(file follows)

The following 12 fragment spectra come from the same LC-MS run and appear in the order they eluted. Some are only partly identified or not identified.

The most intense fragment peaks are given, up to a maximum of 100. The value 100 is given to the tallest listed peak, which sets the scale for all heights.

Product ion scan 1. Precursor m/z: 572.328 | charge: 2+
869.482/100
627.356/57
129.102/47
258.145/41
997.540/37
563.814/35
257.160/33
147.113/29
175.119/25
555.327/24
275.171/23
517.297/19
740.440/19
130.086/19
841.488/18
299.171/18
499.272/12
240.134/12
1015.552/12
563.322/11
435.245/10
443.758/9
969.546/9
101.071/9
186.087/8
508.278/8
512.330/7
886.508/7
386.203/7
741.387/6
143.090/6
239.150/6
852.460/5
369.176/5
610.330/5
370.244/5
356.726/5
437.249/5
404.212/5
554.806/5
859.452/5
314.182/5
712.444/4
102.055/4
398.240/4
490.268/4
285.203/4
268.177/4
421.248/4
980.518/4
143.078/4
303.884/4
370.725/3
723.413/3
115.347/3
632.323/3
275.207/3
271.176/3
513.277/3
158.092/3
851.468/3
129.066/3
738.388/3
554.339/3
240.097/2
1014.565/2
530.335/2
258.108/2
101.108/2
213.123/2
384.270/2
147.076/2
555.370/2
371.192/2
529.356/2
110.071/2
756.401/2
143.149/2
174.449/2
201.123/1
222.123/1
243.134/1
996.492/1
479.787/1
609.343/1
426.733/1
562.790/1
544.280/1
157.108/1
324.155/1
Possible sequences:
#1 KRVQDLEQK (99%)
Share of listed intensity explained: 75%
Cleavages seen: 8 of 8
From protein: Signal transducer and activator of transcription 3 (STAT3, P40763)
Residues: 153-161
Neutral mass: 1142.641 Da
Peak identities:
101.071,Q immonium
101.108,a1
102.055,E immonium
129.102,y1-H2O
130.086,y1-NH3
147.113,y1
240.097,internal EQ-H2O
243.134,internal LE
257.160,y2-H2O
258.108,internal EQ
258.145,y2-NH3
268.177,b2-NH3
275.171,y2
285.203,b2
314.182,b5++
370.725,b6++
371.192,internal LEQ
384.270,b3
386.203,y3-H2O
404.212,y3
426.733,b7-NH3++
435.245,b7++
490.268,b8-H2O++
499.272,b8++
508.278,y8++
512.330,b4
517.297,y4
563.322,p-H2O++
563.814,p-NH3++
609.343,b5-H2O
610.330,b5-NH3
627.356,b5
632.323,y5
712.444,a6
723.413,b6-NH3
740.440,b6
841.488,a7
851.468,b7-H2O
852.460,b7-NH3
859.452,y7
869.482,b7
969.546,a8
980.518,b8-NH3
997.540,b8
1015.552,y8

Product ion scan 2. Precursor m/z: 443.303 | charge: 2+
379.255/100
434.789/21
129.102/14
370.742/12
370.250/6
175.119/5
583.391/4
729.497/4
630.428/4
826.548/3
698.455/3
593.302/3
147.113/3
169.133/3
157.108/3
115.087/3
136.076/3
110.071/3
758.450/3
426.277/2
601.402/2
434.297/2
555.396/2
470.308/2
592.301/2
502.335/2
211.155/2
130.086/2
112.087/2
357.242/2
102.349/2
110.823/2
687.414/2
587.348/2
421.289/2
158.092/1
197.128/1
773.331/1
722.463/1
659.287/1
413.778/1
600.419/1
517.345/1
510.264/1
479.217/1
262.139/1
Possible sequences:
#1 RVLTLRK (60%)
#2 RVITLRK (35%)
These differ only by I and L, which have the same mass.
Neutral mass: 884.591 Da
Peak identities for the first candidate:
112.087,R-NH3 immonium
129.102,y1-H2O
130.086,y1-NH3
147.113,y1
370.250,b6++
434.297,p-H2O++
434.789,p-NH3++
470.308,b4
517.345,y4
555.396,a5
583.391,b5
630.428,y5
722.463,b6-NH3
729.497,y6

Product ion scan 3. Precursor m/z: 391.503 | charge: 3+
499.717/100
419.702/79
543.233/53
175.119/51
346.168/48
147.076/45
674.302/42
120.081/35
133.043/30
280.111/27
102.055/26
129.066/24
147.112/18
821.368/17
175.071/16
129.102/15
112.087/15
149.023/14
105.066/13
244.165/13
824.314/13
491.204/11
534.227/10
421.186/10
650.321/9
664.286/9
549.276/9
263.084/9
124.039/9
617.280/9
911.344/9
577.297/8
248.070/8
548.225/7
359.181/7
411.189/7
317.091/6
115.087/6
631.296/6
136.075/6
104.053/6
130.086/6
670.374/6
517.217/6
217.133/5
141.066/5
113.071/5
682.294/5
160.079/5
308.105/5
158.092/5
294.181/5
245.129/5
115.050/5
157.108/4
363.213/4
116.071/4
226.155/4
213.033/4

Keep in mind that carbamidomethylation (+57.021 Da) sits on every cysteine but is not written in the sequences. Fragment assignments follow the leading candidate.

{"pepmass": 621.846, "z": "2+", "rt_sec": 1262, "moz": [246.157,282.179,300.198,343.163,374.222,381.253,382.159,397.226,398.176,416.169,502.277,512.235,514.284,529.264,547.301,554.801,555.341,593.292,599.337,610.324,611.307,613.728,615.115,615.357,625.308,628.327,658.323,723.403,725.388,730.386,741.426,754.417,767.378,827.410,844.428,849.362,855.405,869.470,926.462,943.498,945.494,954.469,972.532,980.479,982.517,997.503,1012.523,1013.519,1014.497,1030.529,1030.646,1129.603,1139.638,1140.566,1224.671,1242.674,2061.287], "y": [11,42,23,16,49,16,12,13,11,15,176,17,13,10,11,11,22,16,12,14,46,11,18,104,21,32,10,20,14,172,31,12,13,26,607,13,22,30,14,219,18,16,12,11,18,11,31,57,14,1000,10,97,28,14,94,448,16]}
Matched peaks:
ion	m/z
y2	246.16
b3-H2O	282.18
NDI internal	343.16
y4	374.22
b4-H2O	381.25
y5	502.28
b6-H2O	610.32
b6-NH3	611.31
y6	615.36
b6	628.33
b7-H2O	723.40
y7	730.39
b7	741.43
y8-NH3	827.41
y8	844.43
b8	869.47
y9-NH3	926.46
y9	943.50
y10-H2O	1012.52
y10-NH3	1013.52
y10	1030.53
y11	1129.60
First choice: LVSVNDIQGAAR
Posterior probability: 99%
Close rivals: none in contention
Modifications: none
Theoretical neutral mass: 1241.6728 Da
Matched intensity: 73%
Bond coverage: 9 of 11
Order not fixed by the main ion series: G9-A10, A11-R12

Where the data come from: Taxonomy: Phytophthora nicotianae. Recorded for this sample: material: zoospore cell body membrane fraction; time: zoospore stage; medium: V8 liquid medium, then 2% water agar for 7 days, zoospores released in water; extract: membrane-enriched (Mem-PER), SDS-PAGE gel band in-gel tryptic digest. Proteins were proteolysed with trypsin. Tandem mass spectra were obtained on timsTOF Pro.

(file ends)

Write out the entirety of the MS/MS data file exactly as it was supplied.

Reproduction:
The following 12 fragment spectra come from the same LC-MS run and appear in the order they eluted. Some are only partly identified or not identified.

The most intense fragment peaks are given, up to a maximum of 100. The value 100 is given to the tallest listed peak, which sets the scale for all heights.

Product ion scan 1. Precursor m/z: 572.328 | charge: 2+
869.482/100
627.356/57
129.102/47
258.145/41
997.540/37
563.814/35
257.160/33
147.113/29
175.119/25
555.327/24
275.171/23
517.297/19
740.440/19
130.086/19
841.488/18
299.171/18
499.272/12
240.134/12
1015.552/12
563.322/11
435.245/10
443.758/9
969.546/9
101.071/9
186.087/8
508.278/8
512.330/7
886.508/7
386.203/7
741.387/6
143.090/6
239.150/6
852.460/5
369.176/5
610.330/5
370.244/5
356.726/5
437.249/5
404.212/5
554.806/5
859.452/5
314.182/5
712.444/4
102.055/4
398.240/4
490.268/4
285.203/4
268.177/4
421.248/4
980.518/4
143.078/4
303.884/4
370.725/3
723.413/3
115.347/3
632.323/3
275.207/3
271.176/3
513.277/3
158.092/3
851.468/3
129.066/3
738.388/3
554.339/3
240.097/2
1014.565/2
530.335/2
258.108/2
101.108/2
213.123/2
384.270/2
147.076/2
555.370/2
371.192/2
529.356/2
110.071/2
756.401/2
143.149/2
174.449/2
201.123/1
222.123/1
243.134/1
996.492/1
479.787/1
609.343/1
426.733/1
562.790/1
544.280/1
157.108/1
324.155/1
Possible sequences:
#1 KRVQDLEQK (99%)
Share of listed intensity explained: 75%
Cleavages seen: 8 of 8
From protein: Signal transducer and activator of transcription 3 (STAT3, P40763)
Residues: 153-161
Neutral mass: 1142.641 Da
Peak identities:
101.071,Q immonium
101.108,a1
102.055,E immonium
129.102,y1-H2O
130.086,y1-NH3
147.113,y1
240.097,internal EQ-H2O
243.134,internal LE
257.160,y2-H2O
258.108,internal EQ
258.145,y2-NH3
268.177,b2-NH3
275.171,y2
285.203,b2
314.182,b5++
370.725,b6++
371.192,internal LEQ
384.270,b3
386.203,y3-H2O
404.212,y3
426.733,b7-NH3++
435.245,b7++
490.268,b8-H2O++
499.272,b8++
508.278,y8++
512.330,b4
517.297,y4
563.322,p-H2O++
563.814,p-NH3++
609.343,b5-H2O
610.330,b5-NH3
627.356,b5
632.323,y5
712.444,a6
723.413,b6-NH3
740.440,b6
841.488,a7
851.468,b7-H2O
852.460,b7-NH3
859.452,y7
869.482,b7
969.546,a8
980.518,b8-NH3
997.540,b8
1015.552,y8

Product ion scan 2. Precursor m/z: 443.303 | charge: 2+
379.255/100
434.789/21
129.102/14
370.742/12
370.250/6
175.119/5
583.391/4
729.497/4
630.428/4
826.548/3
698.455/3
593.302/3
147.113/3
169.133/3
157.108/3
115.087/3
136.076/3
110.071/3
758.450/3
426.277/2
601.402/2
434.297/2
555.396/2
470.308/2
592.301/2
502.335/2
211.155/2
130.086/2
112.087/2
357.242/2
102.349/2
110.823/2
687.414/2
587.348/2
421.289/2
158.092/1
197.128/1
773.331/1
722.463/1
659.287/1
413.778/1
600.419/1
517.345/1
510.264/1
479.217/1
262.139/1
Possible sequences:
#1 RVLTLRK (60%)
#2 RVITLRK (35%)
These differ only by I and L, which have the same mass.
Neutral mass: 884.591 Da
Peak identities for the first candidate:
112.087,R-NH3 immonium
129.102,y1-H2O
130.086,y1-NH3
147.113,y1
370.250,b6++
434.297,p-H2O++
434.789,p-NH3++
470.308,b4
517.345,y4
555.396,a5
583.391,b5
630.428,y5
722.463,b6-NH3
729.497,y6

Product ion scan 3. Precursor m/z: 391.503 | charge: 3+
499.717/100
419.702/79
543.233/53
175.119/51
346.168/48
147.076/45
674.302/42
120.081/35
133.043/30
280.111/27
102.055/26
129.066/24
147.112/18
821.368/17
175.071/16
129.102/15
112.087/15
149.023/14
105.066/13
244.165/13
824.314/13
491.204/11
534.227/10
421.186/10
650.321/9
664.286/9
549.276/9
263.084/9
124.039/9
617.280/9
911.344/9
577.297/8
248.070/8
548.225/7
359.181/7
411.189/7
317.091/6
115.087/6
631.296/6
136.075/6
104.053/6
130.086/6
670.374/6
517.217/6
217.133/5
141.066/5
113.071/5
682.294/5
160.079/5
308.105/5
158.092/5
294.181/5
245.129/5
115.050/5
157.108/4
363.213/4
116.071/4
226.155/4
213.033/4

Keep in mind that carbamidomethylation (+57.021 Da) sits on every cysteine but is not written in the sequences. Fragment assignments follow the leading candidate.

{"pepmass": 621.846, "z": "2+", "rt_sec": 1262, "moz": [246.157,282.179,300.198,343.163,374.222,381.253,382.159,397.226,398.176,416.169,502.277,512.235,514.284,529.264,547.301,554.801,555.341,593.292,599.337,610.324,611.307,613.728,615.115,615.357,625.308,628.327,658.323,723.403,725.388,730.386,741.426,754.417,767.378,827.410,844.428,849.362,855.405,869.470,926.462,943.498,945.494,954.469,972.532,980.479,982.517,997.503,1012.523,1013.519,1014.497,1030.529,1030.646,1129.603,1139.638,1140.566,1224.671,1242.674,2061.287], "y": [11,42,23,16,49,16,12,13,11,15,176,17,13,10,11,11,22,16,12,14,46,11,18,104,21,32,10,20,14,172,31,12,13,26,607,13,22,30,14,219,18,16,12,11,18,11,31,57,14,1000,10,97,28,14,94,448,16]}
Matched peaks:
ion	m/z
y2	246.16
b3-H2O	282.18
NDI internal	343.16
y4	374.22
b4-H2O	381.25
y5	502.28
b6-H2O	610.32
b6-NH3	611.31
y6	615.36
b6	628.33
b7-H2O	723.40
y7	730.39
b7	741.43
y8-NH3	827.41
y8	844.43
b8	869.47
y9-NH3	926.46
y9	943.50
y10-H2O	1012.52
y10-NH3	1013.52
y10	1030.53
y11	1129.60
First choice: LVSVNDIQGAAR
Posterior probability: 99%
Close rivals: none in contention
Modifications: none
Theoretical neutral mass: 1241.6728 Da
Matched intensity: 73%
Bond coverage: 9 of 11
Order not fixed by the main ion series: G9-A10, A11-R12

Where the data come from: Taxonomy: Phytophthora nicotianae. Recorded for this sample: material: zoospore cell body membrane fraction; time: zoospore stage; medium: V8 liquid medium, then 2% water agar for 7 days, zoospores released in water; extract: membrane-enriched (Mem-PER), SDS-PAGE gel band in-gel tryptic digest. Proteins were proteolysed with trypsin. Tandem mass spectra were obtained on timsTOF Pro.